The briefer then informed the pilot that Airmen's Meteorological Information (AIRMET) Sierra for instrument flight rules (IFR) was in effect for his proposed route. He also advised him that AIRMET Zulu, for moderate icing from the freezing level up to 22,000 feet, and AIRMET Tango, for moderate turbulence below 18,000 feet were also valid along his route. He also told the pilot that there was a Convective Significant Meteorological Information (SIGMET) for possible thunderstorms that might affect part of his proposed route. The briefer and the pilot then began discussing the current weather and the forecast for specific locations along the route. Then, about five minutes into the briefing, the pilot asked the briefer what the weather for the next day (May 18) was going to look like.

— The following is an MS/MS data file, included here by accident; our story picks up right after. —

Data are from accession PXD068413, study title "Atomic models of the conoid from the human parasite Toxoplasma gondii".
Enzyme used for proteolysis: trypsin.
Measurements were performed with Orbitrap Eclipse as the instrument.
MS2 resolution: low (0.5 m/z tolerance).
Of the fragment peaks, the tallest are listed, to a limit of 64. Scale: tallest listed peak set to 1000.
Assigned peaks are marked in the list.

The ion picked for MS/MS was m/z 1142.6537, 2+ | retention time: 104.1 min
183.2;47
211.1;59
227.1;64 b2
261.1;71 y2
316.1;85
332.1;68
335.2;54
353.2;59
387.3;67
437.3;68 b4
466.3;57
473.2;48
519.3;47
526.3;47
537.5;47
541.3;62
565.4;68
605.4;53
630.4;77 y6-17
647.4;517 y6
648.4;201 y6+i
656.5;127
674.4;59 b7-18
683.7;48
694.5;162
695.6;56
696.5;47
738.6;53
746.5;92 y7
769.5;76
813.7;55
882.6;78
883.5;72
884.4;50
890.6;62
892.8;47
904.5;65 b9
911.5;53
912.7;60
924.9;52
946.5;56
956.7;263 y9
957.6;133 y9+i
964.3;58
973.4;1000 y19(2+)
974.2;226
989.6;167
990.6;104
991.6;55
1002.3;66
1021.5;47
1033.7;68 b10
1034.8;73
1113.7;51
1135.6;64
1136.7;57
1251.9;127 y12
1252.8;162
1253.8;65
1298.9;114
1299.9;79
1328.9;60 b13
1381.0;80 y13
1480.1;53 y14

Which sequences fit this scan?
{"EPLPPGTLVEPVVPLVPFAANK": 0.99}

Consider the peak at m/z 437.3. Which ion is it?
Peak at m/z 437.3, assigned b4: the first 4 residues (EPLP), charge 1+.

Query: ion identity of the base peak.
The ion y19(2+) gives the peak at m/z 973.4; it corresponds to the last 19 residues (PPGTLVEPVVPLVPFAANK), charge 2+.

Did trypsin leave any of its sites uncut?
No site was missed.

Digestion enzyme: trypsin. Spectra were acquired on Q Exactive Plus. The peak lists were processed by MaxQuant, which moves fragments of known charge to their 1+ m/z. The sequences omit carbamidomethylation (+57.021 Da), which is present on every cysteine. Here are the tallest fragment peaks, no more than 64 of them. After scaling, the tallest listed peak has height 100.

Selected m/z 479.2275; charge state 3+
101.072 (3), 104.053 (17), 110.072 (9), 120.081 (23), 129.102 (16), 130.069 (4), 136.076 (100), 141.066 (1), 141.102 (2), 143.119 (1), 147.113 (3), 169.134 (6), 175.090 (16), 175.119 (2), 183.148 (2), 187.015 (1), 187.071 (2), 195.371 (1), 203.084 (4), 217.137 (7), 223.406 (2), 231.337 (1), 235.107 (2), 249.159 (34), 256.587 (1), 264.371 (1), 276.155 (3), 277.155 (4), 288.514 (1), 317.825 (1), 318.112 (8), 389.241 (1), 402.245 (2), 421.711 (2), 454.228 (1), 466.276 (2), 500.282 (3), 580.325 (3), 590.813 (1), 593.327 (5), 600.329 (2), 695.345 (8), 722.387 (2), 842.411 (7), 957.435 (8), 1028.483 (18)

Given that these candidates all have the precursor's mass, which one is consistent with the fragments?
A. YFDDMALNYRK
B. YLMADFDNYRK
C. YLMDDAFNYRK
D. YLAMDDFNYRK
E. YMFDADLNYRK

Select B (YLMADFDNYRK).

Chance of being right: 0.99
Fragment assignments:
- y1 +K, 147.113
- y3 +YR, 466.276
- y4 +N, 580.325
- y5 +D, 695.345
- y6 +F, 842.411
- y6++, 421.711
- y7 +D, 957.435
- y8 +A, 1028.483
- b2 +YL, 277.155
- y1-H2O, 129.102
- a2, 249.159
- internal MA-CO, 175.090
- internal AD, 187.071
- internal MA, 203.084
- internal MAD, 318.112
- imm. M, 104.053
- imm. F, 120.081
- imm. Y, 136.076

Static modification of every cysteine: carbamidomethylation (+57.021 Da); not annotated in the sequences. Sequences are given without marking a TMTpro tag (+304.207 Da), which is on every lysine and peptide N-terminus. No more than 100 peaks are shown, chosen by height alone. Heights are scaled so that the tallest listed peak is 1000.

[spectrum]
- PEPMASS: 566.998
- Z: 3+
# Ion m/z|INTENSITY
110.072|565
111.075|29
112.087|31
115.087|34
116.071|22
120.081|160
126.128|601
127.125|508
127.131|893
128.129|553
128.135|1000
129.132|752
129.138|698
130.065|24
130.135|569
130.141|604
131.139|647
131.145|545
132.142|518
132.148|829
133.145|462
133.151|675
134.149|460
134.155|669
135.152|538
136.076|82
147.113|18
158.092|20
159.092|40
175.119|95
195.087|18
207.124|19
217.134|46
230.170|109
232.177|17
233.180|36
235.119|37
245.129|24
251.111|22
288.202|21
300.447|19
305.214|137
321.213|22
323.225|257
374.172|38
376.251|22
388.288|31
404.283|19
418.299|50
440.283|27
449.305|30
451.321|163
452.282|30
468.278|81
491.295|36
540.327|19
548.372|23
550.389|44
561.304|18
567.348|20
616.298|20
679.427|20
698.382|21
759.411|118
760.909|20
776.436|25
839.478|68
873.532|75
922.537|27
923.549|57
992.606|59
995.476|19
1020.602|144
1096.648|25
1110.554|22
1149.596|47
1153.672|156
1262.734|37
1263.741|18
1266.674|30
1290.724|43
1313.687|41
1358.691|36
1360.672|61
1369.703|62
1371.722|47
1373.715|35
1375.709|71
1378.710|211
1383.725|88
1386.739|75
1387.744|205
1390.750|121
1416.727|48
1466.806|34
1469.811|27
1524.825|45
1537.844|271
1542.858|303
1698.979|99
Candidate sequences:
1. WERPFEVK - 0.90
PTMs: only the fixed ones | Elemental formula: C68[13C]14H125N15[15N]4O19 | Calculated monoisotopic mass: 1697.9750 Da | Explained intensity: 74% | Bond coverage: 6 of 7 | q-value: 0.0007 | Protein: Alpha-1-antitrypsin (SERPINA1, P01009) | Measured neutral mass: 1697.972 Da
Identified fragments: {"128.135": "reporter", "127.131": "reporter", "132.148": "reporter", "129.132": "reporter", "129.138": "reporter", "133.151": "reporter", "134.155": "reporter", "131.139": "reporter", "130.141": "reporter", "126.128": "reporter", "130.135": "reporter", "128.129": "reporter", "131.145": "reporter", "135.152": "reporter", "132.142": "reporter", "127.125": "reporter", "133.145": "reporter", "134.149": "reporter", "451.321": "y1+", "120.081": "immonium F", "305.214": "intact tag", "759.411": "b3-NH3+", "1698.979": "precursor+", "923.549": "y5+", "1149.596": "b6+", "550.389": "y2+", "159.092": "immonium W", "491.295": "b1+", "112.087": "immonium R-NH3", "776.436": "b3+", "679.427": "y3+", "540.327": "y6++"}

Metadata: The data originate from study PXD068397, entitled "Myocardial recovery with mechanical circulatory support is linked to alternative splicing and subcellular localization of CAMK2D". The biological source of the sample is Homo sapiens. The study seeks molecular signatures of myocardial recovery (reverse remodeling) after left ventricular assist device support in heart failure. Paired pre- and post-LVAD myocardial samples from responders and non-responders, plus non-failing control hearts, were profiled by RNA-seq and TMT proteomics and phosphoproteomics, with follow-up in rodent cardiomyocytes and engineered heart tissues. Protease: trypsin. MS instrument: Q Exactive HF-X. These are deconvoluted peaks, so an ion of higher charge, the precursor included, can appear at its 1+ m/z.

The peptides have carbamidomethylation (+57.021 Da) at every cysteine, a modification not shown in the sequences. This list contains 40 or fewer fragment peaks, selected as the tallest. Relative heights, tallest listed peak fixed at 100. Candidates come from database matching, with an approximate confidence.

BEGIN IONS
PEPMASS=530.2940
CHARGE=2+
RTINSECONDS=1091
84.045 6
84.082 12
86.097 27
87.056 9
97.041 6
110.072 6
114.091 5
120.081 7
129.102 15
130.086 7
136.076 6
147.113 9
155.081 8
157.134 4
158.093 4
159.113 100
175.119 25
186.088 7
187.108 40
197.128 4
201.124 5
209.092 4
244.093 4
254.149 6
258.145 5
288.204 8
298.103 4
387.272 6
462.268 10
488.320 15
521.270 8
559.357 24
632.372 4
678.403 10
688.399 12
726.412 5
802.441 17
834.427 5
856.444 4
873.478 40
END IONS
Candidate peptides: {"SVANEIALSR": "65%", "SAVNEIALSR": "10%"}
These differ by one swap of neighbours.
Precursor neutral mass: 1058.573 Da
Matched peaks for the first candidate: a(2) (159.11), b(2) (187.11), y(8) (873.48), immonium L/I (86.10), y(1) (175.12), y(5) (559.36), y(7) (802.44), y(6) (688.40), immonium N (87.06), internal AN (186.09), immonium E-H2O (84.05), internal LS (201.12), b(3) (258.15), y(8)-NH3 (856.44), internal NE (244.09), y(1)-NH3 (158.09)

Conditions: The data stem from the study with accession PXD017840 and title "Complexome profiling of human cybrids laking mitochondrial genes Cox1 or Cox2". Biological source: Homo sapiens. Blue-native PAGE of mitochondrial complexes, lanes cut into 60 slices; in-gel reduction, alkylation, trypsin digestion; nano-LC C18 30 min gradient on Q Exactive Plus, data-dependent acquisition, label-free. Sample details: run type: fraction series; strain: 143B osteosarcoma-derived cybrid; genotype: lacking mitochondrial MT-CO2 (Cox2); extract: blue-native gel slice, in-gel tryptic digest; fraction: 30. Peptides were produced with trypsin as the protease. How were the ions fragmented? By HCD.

The briefer then told the pilot that the "bad news" was that the trough that was causing the weather activity along the route on the day of the briefing was forecast to stay in the area for another 24 to 36 hours. He then explained that the prognostic charts indicated that the next morning there would be low pressure all along the route, with showers in the morning along the northern part of the route, and snow near the foothills along the southern part of the route. He then informed the pilot that the trend indicated that later in the afternoon there would be thunderstorms along the whole route from Pinedale to Fort Collins. He also advised him that there was a forecast for snow that night (May 17) in Pinedale, and that the expected ceilings in the morning around both Pinedale and Laramie would be around 4,000 feet with a visibility around 5 miles. The pilot then remarked that he could "live with" a 4,000 foot ceiling, and then “dodge the showers."